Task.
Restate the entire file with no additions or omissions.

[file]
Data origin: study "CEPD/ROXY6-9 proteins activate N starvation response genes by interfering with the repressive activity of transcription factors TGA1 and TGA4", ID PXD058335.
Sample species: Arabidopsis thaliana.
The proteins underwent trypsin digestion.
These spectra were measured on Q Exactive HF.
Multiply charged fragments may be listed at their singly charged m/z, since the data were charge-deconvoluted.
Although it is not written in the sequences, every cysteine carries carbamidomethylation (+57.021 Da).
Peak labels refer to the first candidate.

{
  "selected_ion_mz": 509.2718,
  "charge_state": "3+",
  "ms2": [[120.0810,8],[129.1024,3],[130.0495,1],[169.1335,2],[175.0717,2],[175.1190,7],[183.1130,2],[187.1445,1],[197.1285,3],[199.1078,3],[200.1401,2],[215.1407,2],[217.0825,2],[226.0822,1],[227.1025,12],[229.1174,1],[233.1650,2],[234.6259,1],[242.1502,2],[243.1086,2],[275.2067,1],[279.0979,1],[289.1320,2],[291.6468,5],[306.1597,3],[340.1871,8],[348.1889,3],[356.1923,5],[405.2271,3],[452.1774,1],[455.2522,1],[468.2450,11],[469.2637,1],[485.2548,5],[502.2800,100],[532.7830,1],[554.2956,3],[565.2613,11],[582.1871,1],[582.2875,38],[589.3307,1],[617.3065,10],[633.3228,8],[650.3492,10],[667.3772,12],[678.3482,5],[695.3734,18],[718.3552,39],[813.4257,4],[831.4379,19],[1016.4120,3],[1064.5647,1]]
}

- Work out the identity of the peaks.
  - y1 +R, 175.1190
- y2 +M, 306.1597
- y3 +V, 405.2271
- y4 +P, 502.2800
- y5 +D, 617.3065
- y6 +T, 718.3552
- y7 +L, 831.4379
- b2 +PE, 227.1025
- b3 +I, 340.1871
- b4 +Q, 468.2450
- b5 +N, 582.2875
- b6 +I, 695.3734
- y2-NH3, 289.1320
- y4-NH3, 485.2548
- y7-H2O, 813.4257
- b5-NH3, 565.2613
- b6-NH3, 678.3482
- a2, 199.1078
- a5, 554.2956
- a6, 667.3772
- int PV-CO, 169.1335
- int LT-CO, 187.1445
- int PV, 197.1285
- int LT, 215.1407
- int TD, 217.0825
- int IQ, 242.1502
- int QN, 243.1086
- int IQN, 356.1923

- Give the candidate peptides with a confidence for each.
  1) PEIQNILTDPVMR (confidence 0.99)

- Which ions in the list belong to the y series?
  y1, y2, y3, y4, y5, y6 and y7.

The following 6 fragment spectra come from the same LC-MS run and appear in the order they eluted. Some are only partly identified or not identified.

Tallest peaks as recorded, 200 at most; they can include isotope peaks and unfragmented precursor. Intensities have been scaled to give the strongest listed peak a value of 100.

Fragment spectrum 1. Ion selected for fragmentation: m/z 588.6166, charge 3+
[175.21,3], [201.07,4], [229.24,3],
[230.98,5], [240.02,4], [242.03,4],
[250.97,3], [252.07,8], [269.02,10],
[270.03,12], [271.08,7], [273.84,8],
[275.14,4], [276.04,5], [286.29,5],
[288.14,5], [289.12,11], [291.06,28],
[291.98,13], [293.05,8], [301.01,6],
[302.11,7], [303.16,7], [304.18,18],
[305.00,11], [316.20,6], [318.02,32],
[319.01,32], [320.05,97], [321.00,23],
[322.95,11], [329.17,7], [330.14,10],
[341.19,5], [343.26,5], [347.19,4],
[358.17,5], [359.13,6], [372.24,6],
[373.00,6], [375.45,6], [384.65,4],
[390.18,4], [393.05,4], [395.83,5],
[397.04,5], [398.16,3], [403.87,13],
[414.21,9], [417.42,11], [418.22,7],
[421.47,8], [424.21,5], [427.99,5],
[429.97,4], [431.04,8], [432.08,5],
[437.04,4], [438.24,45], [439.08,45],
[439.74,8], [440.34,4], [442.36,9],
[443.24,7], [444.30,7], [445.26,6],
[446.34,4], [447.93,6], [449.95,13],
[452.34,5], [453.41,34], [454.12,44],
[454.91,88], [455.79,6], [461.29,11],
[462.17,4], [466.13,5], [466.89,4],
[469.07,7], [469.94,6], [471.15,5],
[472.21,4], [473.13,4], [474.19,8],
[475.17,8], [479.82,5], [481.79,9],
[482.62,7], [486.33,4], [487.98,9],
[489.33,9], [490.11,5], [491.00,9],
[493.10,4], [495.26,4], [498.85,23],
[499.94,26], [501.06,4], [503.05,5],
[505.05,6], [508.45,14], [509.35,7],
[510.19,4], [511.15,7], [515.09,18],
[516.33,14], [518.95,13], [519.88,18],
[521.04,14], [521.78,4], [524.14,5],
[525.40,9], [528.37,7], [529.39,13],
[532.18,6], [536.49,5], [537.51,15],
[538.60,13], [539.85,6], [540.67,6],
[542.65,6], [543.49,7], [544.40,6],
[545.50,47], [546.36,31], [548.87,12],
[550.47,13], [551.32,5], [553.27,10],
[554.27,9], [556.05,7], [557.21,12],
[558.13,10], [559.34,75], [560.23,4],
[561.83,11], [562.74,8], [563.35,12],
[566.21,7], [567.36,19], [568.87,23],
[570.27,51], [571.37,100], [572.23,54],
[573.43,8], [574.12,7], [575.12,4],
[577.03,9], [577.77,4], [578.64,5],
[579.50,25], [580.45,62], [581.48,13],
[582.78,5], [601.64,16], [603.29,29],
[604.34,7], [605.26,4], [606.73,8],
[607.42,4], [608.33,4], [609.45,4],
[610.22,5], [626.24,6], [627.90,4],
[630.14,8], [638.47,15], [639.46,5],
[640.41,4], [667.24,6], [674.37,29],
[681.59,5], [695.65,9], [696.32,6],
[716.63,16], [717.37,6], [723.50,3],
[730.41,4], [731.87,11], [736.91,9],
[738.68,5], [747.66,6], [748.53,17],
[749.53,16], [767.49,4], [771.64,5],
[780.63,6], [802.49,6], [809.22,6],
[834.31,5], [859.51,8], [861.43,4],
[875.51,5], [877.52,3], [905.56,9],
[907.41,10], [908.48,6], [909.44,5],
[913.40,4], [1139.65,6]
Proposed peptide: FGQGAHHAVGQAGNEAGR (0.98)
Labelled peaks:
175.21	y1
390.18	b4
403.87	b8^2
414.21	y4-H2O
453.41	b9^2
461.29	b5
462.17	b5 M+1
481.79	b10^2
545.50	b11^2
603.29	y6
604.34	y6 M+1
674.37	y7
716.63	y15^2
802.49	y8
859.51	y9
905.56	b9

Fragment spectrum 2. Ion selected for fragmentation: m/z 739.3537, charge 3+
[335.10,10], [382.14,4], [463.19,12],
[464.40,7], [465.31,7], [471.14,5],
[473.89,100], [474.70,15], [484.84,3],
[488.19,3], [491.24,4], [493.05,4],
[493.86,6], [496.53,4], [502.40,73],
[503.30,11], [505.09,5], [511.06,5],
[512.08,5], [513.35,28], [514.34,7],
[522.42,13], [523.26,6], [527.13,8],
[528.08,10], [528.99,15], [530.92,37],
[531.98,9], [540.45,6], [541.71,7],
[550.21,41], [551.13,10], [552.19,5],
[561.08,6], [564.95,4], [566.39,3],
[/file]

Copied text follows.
Data origin: study "CEPD/ROXY6-9 proteins activate N starvation response genes by interfering with the repressive activity of transcription factors TGA1 and TGA4", ID PXD058335.
Sample species: Arabidopsis thaliana.
The proteins underwent trypsin digestion.
These spectra were measured on Q Exactive HF.
Multiply charged fragments may be listed at their singly charged m/z, since the data were charge-deconvoluted.
Although it is not written in the sequences, every cysteine carries carbamidomethylation (+57.021 Da).
Peak labels refer to the first candidate.

{
  "selected_ion_mz": 509.2718,
  "charge_state": "3+",
  "ms2": [[120.0810,8],[129.1024,3],[130.0495,1],[169.1335,2],[175.0717,2],[175.1190,7],[183.1130,2],[187.1445,1],[197.1285,3],[199.1078,3],[200.1401,2],[215.1407,2],[217.0825,2],[226.0822,1],[227.1025,12],[229.1174,1],[233.1650,2],[234.6259,1],[242.1502,2],[243.1086,2],[275.2067,1],[279.0979,1],[289.1320,2],[291.6468,5],[306.1597,3],[340.1871,8],[348.1889,3],[356.1923,5],[405.2271,3],[452.1774,1],[455.2522,1],[468.2450,11],[469.2637,1],[485.2548,5],[502.2800,100],[532.7830,1],[554.2956,3],[565.2613,11],[582.1871,1],[582.2875,38],[589.3307,1],[617.3065,10],[633.3228,8],[650.3492,10],[667.3772,12],[678.3482,5],[695.3734,18],[718.3552,39],[813.4257,4],[831.4379,19],[1016.4120,3],[1064.5647,1]]
}

- Work out the identity of the peaks.
  - y1 +R, 175.1190
- y2 +M, 306.1597
- y3 +V, 405.2271
- y4 +P, 502.2800
- y5 +D, 617.3065
- y6 +T, 718.3552
- y7 +L, 831.4379
- b2 +PE, 227.1025
- b3 +I, 340.1871
- b4 +Q, 468.2450
- b5 +N, 582.2875
- b6 +I, 695.3734
- y2-NH3, 289.1320
- y4-NH3, 485.2548
- y7-H2O, 813.4257
- b5-NH3, 565.2613
- b6-NH3, 678.3482
- a2, 199.1078
- a5, 554.2956
- a6, 667.3772
- int PV-CO, 169.1335
- int LT-CO, 187.1445
- int PV, 197.1285
- int LT, 215.1407
- int TD, 217.0825
- int IQ, 242.1502
- int QN, 243.1086
- int IQN, 356.1923

- Give the candidate peptides with a confidence for each.
  1) PEIQNILTDPVMR (confidence 0.99)

- Which ions in the list belong to the y series?
  y1, y2, y3, y4, y5, y6 and y7.

The following 6 fragment spectra come from the same LC-MS run and appear in the order they eluted. Some are only partly identified or not identified.

Tallest peaks as recorded, 200 at most; they can include isotope peaks and unfragmented precursor. Intensities have been scaled to give the strongest listed peak a value of 100.

Fragment spectrum 1. Ion selected for fragmentation: m/z 588.6166, charge 3+
[175.21,3], [201.07,4], [229.24,3],
[230.98,5], [240.02,4], [242.03,4],
[250.97,3], [252.07,8], [269.02,10],
[270.03,12], [271.08,7], [273.84,8],
[275.14,4], [276.04,5], [286.29,5],
[288.14,5], [289.12,11], [291.06,28],
[291.98,13], [293.05,8], [301.01,6],
[302.11,7], [303.16,7], [304.18,18],
[305.00,11], [316.20,6], [318.02,32],
[319.01,32], [320.05,97], [321.00,23],
[322.95,11], [329.17,7], [330.14,10],
[341.19,5], [343.26,5], [347.19,4],
[358.17,5], [359.13,6], [372.24,6],
[373.00,6], [375.45,6], [384.65,4],
[390.18,4], [393.05,4], [395.83,5],
[397.04,5], [398.16,3], [403.87,13],
[414.21,9], [417.42,11], [418.22,7],
[421.47,8], [424.21,5], [427.99,5],
[429.97,4], [431.04,8], [432.08,5],
[437.04,4], [438.24,45], [439.08,45],
[439.74,8], [440.34,4], [442.36,9],
[443.24,7], [444.30,7], [445.26,6],
[446.34,4], [447.93,6], [449.95,13],
[452.34,5], [453.41,34], [454.12,44],
[454.91,88], [455.79,6], [461.29,11],
[462.17,4], [466.13,5], [466.89,4],
[469.07,7], [469.94,6], [471.15,5],
[472.21,4], [473.13,4], [474.19,8],
[475.17,8], [479.82,5], [481.79,9],
[482.62,7], [486.33,4], [487.98,9],
[489.33,9], [490.11,5], [491.00,9],
[493.10,4], [495.26,4], [498.85,23],
[499.94,26], [501.06,4], [503.05,5],
[505.05,6], [508.45,14], [509.35,7],
[510.19,4], [511.15,7], [515.09,18],
[516.33,14], [518.95,13], [519.88,18],
[521.04,14], [521.78,4], [524.14,5],
[525.40,9], [528.37,7], [529.39,13],
[532.18,6], [536.49,5], [537.51,15],
[538.60,13], [539.85,6], [540.67,6],
[542.65,6], [543.49,7], [544.40,6],
[545.50,47], [546.36,31], [548.87,12],
[550.47,13], [551.32,5], [553.27,10],
[554.27,9], [556.05,7], [557.21,12],
[558.13,10], [559.34,75], [560.23,4],
[561.83,11], [562.74,8], [563.35,12],
[566.21,7], [567.36,19], [568.87,23],
[570.27,51], [571.37,100], [572.23,54],
[573.43,8], [574.12,7], [575.12,4],
[577.03,9], [577.77,4], [578.64,5],
[579.50,25], [580.45,62], [581.48,13],
[582.78,5], [601.64,16], [603.29,29],
[604.34,7], [605.26,4], [606.73,8],
[607.42,4], [608.33,4], [609.45,4],
[610.22,5], [626.24,6], [627.90,4],
[630.14,8], [638.47,15], [639.46,5],
[640.41,4], [667.24,6], [674.37,29],
[681.59,5], [695.65,9], [696.32,6],
[716.63,16], [717.37,6], [723.50,3],
[730.41,4], [731.87,11], [736.91,9],
[738.68,5], [747.66,6], [748.53,17],
[749.53,16], [767.49,4], [771.64,5],
[780.63,6], [802.49,6], [809.22,6],
[834.31,5], [859.51,8], [861.43,4],
[875.51,5], [877.52,3], [905.56,9],
[907.41,10], [908.48,6], [909.44,5],
[913.40,4], [1139.65,6]
Proposed peptide: FGQGAHHAVGQAGNEAGR (0.98)
Labelled peaks:
175.21	y1
390.18	b4
403.87	b8^2
414.21	y4-H2O
453.41	b9^2
461.29	b5
462.17	b5 M+1
481.79	b10^2
545.50	b11^2
603.29	y6
604.34	y6 M+1
674.37	y7
716.63	y15^2
802.49	y8
859.51	y9
905.56	b9

Fragment spectrum 2. Ion selected for fragmentation: m/z 739.3537, charge 3+
[335.10,10], [382.14,4], [463.19,12],
[464.40,7], [465.31,7], [471.14,5],
[473.89,100], [474.70,15], [484.84,3],
[488.19,3], [491.24,4], [493.05,4],
[493.86,6], [496.53,4], [502.40,73],
[503.30,11], [505.09,5], [511.06,5],
[512.08,5], [513.35,28], [514.34,7],
[522.42,13], [523.26,6], [527.13,8],
[528.08,10], [528.99,15], [530.92,37],
[531.98,9], [540.45,6], [541.71,7],
[550.21,41], [551.13,10], [552.19,5],
[561.08,6], [564.95,4], [566.39,3],